Dear Annie: After more than 13 years of marriage to an intelligent and lovely woman, our relationship continues to be a rollercoaster ride. We are in our 60s. I was married once before. She has had three prior marriages and divorces. We each have adult children.
It seems she has underlying hostility toward me and anyone else whose choices do not meet with her approval. She complains of not having a life and being only a housekeeper, even though she keeps all of her own income and I pay all of our bills, providing her with an allowance. We also travel well. She complains that I'm not home enough, but we spend two hours together over morning coffee, and I return home from work by 6 p.m. Then I end up eating dinner alone while she retreats to another part of the house to play puzzles or talk with her girlfriends. I stay home every weekend so we can be together, but she shows no affection to me at all.
I see her as controlling and deeply depressed, at least around me. We tried a few sessions with a counselor, but she refused to go back. She's convinced she doesn't need help and that I am responsible for our disconnect. Any thoughts about how I can help us? — Need Direction
Dear Need: When someone describes a relationship as a "rollercoaster ride," it tends to mean extreme ups and downs. If this is the case, your assessment that your wife is depressed could be accurate, but she also could be bipolar. Unfortunately, if she refuses to consider that she might need medical or psychiatric assistance, little will change. Please encourage her to see her doctor, but also contact the Depression and Bipolar Support Alliance (dbsalliance.org).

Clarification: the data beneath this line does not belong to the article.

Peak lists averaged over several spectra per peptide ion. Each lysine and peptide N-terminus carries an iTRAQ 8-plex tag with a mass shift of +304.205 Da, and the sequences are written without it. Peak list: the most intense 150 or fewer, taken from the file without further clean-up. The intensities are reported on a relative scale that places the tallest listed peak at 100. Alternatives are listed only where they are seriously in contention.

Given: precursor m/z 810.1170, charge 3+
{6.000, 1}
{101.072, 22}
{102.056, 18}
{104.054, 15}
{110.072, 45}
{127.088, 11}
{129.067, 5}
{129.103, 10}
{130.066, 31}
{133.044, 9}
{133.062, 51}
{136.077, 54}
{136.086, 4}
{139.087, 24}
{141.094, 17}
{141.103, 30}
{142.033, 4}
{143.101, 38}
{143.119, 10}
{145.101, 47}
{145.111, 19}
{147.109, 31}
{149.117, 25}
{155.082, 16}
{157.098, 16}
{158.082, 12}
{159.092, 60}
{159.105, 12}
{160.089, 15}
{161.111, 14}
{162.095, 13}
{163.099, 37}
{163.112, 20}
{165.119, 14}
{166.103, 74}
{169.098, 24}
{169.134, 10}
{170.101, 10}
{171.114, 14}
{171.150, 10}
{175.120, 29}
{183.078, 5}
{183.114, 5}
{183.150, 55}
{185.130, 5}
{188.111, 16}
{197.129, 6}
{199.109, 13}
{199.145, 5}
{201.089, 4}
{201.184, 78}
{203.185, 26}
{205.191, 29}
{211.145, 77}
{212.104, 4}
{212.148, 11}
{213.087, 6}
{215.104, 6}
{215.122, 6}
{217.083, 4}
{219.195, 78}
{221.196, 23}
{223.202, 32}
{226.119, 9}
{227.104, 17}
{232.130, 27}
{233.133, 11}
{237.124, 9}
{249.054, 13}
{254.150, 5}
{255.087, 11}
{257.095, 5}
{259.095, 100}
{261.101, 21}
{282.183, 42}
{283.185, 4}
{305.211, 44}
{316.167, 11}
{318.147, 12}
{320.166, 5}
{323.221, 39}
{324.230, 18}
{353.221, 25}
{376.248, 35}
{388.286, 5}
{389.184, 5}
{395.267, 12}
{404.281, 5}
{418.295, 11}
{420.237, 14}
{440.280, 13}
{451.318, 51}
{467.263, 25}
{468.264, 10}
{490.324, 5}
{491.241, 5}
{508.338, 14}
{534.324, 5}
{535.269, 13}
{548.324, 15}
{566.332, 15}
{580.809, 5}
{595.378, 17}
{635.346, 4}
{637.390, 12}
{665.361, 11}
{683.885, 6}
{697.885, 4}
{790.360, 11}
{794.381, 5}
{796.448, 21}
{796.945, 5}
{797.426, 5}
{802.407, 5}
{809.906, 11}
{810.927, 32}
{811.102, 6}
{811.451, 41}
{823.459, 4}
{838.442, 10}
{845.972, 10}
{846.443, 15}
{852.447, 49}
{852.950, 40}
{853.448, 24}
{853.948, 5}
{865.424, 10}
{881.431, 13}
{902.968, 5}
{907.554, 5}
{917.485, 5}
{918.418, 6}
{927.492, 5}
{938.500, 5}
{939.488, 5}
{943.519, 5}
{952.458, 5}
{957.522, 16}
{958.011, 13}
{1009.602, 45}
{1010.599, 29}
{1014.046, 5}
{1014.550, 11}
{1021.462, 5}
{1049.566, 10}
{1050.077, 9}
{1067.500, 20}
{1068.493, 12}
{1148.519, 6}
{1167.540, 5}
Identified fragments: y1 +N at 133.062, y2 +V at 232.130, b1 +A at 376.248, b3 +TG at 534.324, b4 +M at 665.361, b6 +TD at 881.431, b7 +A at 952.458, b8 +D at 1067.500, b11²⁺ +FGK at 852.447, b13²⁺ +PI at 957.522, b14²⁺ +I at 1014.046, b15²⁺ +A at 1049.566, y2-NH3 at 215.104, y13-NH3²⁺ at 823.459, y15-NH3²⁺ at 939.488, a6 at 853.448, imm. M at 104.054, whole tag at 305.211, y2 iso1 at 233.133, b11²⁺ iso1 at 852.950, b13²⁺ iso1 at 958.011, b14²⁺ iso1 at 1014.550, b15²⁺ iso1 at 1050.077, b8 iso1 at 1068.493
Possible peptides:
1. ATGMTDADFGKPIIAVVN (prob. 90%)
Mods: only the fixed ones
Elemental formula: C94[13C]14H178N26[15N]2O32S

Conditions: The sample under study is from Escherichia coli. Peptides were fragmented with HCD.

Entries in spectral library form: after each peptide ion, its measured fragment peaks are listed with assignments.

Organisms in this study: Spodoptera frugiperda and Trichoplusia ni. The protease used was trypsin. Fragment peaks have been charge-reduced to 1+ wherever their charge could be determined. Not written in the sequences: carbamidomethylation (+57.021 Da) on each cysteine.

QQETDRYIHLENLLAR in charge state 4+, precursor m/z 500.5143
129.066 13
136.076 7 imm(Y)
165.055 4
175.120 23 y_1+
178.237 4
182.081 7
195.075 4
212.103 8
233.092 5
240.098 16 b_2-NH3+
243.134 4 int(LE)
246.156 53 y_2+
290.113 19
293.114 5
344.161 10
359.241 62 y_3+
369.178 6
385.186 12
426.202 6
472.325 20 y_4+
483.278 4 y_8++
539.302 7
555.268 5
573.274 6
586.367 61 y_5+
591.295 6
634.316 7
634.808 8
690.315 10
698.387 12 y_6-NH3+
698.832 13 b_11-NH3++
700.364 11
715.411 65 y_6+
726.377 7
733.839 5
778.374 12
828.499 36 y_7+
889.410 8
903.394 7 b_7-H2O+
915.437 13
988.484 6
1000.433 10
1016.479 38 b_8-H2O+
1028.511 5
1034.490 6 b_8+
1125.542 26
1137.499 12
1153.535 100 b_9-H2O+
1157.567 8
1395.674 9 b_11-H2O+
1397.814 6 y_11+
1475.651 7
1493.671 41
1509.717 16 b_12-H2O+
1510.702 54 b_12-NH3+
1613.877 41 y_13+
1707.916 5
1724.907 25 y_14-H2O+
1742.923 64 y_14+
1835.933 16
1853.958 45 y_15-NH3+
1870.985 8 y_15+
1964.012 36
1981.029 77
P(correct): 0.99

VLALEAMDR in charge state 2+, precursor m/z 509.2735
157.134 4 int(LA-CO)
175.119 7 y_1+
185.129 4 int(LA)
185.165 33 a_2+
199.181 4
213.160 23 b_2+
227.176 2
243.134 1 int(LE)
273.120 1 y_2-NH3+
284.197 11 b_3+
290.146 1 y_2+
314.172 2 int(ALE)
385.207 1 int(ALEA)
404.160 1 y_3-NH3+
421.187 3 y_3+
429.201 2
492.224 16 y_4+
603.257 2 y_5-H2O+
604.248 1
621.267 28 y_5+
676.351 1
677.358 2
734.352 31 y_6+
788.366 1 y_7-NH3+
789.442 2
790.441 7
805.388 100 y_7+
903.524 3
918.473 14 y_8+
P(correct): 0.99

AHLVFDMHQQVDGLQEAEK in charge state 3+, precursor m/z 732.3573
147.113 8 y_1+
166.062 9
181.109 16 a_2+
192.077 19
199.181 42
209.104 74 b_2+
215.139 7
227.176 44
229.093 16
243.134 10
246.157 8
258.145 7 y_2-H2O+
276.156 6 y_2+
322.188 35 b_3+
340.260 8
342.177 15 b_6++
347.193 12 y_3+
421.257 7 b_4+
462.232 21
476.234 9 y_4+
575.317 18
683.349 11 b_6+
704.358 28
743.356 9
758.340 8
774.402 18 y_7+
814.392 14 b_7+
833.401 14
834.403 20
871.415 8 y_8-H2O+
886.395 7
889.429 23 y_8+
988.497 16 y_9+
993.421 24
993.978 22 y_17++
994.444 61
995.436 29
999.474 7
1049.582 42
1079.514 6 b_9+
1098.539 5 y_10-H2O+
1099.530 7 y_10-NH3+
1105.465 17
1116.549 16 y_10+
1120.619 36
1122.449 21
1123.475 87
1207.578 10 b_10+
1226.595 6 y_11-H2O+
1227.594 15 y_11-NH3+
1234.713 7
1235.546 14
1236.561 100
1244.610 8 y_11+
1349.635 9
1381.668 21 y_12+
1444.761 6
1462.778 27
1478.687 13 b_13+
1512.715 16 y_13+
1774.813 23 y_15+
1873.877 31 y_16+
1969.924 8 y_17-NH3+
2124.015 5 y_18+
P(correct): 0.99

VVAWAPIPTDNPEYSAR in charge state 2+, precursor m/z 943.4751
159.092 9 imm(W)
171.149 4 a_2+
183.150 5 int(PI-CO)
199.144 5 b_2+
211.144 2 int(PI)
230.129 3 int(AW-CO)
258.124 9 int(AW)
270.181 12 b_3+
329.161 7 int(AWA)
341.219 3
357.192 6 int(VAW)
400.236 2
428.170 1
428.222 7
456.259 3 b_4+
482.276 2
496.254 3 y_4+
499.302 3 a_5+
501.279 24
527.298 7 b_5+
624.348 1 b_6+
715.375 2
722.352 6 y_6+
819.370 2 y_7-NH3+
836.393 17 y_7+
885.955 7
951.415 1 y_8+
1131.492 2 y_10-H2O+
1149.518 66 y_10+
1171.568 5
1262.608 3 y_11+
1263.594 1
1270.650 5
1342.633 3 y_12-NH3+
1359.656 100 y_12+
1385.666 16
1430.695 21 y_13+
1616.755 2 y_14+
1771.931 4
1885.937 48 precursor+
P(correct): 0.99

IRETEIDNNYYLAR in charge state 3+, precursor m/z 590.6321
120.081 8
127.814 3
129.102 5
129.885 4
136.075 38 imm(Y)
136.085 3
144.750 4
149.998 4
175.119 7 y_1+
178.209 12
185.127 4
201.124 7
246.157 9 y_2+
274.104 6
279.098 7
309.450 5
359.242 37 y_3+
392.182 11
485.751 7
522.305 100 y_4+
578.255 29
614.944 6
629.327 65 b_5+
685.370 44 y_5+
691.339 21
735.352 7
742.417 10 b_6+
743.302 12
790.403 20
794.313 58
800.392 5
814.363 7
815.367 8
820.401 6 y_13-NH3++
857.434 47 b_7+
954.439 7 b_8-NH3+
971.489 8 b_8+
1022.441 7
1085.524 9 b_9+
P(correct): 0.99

Dear Annie: Last weekend my granddaughter and her beau came for a visit. He is a young professional. I noticed that he did not open the car door for her, nor did he pull out a chair for her in the dining room. I asked my son about this behavior, and he said since women want to be on an equal basis with men, such courtesy no longer prevails. Am I missing something? — Old School
Dear Old School: Some women do not want men to open doors or pull out chairs for them, and many men are reluctant to do these things for fear they will be castigated as anti-feminist. We believe it is a kindness to open a door for anyone, male or female, and to pull out a chair for someone who appreciates it. But this type of courtesy is between your granddaughter and her beau. Please don't criticize their choices.
Dear Annie: I sympathize with "Loving Daughter," whose aunts and uncles offered no support to her mother during her illness.
My husband was extremely ill for the last three years of his life. His siblings neither called nor sent cards. They lived out of state, so I didn't expect them to travel, but they were in a position to do so. I sent regular emails informing them of his treatments and his deteriorating health, and encouraging them to call him. It didn't happen. Their infrequent emails said they were "too upset" to talk about it. He would call, and they would only talk about how successful they were. Not once did he hear, "How are you?" My siblings called, emailed, sent cute cards and offered to help in any way. But his own family wasn't there for him. I was angry for the heartache it caused my husband, wondering why they disappeared when he needed them.
After his death, they all sent cards of sympathy. I have since forgiven them and hope someday they understand the pain they caused. But they will have to ask God for forgiveness then, because it is too late to make it up to their dear brother. — Gone but Always in my Heart
This Classic Annie's Mailbox column was originally published in 2013. To find out more about Classic Annie's Mailbox and read features by other Creators Syndicate writers and cartoonists, visit Creators Syndicate at www.creators.com.